Yonkers, N.Y. • A rail union official says a commuter train engineer caught himself nodding at the controls before the train started to veer off its tracks and derailed in New York City, killing four people and injuring dozens.
Union leader Anthony Bottalico (boh-TAL’-ih-koh) said Tuesday that William Rockefeller "caught himself, but he caught himself too late."
Bottalico says Rockefeller told him he "nodded," akin to a momentary lapse while driving a car.
The National Transportation Safety Board is interviewing Rockefeller. Member Earl Weener says it’s too soon to say whether the engineer was fully conscious around the time of Sunday’s wreck in the Bronx. He says it’s too soon to say whether the wreck was the result of human error or a mechanical problem.
A lawyer for Rockefeller hasn’t returned calls. A former boss calls Rockefeller a stellar employee.
While investigators have yet to finish talking with him, a darkening cloud of questions is forming around Rockefeller because the Metro-North Railroad train went into the curve at 82 mph, or nearly three times the speed limit.
As National Transportation Safety Board continued working Tuesday to determine what caused the Sunday morning wreck in the Bronx, Gov. Andrew Cuomo said Rockefeller should be disciplined for "unjustifiable" speed.
Rockefeller has stayed out of sight.
"This is a man who is totally distraught by the loss of life, and he’s having a tough time dealing with that," Bottalico said.
Weener said Monday that information from the data recorders indicates the throttle was let up and the brakes were fully applied just five or six seconds before the train came to a grinding, smoking halt.
Investigators said it was soon to say whether the excessive speed was the result of human error or a mechanical problem.
But Weener said investigators hadn’t found any evidence of brake trouble during the train’s nine previous stops.
Investigators began talking to the engineer Monday but didn’t complete the interview. It is unlikely to resume until Wednesday, NTSB spokesman Keith Holloway said Tuesday.
He said he had no information on why; Bottalico said the session wasn’t finished because Rockefeller was distressed and hadn’t slept in almost 24 hours.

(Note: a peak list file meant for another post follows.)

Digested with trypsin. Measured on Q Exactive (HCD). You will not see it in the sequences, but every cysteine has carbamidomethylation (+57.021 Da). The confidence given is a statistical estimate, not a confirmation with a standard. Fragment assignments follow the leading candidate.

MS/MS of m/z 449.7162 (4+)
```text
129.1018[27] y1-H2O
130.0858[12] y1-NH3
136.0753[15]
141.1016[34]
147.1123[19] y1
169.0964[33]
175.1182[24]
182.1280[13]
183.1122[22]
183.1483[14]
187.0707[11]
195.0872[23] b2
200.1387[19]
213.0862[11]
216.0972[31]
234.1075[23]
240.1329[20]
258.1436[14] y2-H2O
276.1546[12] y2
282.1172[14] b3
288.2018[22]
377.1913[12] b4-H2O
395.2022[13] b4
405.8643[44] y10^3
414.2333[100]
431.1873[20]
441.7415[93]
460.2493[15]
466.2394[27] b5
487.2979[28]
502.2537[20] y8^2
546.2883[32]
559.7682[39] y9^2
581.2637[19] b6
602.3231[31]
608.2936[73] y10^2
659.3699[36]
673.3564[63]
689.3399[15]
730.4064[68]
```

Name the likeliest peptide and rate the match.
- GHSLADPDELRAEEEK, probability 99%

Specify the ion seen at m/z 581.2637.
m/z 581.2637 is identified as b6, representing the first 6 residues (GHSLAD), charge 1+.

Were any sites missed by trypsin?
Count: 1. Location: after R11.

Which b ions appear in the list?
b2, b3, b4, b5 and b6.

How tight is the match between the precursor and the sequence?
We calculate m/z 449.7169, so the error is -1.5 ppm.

Rockefeller was given drug and alcohol tests — the results weren’t available Monday, Weener said — and investigators were examining the engineer’s cellphone. Engineers can have cellphones but are not allowed to use them during a train’s run.
The New York Police Department is conducting its own investigation, with help from the Bronx district attorney’s office, in the event the derailment becomes a criminal case.
Whatever the findings on the cause of the crash, Cuomo said Tuesday the engineer could be faulted for the train’s speed alone.
"Certainly, we want to make sure that that operator is disciplined in an appropriate way. There’s such a gross deviation from the norm," he said.
An attorney for Rockefeller didn’t immediately return calls Tuesday, but his union spoke up in his defense.
"Once the NTSB is done with their investigation and Billy is finished with his interview, it will be quite evident that there was no criminal intent with the operation of his train," Bottalico said.
Rockefeller, 46 and married with no children, has worked for the railroad for about 20 years and has been an engineer for 11, Bottalico said. Rockefeller lives in a well-kept house on a modest rural road in Germantown, N.Y., about 40 miles south of Albany.Next Page >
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